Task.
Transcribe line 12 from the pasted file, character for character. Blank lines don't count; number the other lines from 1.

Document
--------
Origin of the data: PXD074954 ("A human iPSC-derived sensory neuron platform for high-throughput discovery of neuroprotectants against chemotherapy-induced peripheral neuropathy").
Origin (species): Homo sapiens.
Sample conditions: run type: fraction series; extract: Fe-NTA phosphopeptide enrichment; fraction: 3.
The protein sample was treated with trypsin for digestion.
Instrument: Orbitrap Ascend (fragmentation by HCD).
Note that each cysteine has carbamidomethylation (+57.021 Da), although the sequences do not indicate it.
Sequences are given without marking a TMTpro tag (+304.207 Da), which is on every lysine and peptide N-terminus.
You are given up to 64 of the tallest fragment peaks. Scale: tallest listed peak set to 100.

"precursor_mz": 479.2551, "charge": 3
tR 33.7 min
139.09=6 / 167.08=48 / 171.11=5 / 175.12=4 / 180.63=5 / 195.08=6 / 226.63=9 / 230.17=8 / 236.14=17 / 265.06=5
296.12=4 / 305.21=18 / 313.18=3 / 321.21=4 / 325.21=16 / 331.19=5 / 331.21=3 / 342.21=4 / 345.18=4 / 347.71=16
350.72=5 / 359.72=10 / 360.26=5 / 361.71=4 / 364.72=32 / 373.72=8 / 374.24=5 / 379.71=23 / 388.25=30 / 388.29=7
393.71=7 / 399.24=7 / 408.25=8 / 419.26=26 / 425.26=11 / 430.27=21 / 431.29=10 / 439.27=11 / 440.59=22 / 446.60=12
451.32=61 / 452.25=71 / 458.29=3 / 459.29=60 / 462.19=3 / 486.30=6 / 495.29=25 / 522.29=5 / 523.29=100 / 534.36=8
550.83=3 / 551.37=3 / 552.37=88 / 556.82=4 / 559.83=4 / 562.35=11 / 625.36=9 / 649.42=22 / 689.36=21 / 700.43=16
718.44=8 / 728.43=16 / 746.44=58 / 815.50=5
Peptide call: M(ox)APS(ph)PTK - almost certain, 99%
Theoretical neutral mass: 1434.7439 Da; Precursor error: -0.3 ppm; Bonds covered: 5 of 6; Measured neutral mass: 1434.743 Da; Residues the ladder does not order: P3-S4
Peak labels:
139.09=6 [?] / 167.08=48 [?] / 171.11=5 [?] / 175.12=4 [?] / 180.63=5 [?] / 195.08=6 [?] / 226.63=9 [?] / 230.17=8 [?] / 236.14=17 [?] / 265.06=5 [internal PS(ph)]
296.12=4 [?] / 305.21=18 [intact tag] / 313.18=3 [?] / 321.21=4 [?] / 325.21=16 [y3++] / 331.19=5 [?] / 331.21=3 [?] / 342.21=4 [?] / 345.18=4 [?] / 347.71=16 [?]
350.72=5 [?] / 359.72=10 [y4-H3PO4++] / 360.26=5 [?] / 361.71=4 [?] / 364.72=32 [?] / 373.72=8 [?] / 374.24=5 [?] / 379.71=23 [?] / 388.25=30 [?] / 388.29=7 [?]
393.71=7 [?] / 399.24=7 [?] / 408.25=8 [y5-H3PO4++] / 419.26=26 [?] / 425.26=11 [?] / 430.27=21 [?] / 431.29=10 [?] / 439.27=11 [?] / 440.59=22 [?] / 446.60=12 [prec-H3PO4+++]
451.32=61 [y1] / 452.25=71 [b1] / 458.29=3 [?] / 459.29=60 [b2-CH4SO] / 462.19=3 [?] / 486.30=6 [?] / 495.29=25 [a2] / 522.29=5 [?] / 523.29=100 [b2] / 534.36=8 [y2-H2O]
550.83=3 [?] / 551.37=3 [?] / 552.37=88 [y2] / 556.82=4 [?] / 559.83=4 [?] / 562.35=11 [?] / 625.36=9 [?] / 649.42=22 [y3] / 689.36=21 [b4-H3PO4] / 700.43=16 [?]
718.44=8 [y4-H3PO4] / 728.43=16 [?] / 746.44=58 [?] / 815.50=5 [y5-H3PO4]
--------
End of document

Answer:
296.12=4 / 305.21=18 / 313.18=3 / 321.21=4 / 325.21=16 / 331.19=5 / 331.21=3 / 342.21=4 / 345.18=4 / 347.71=16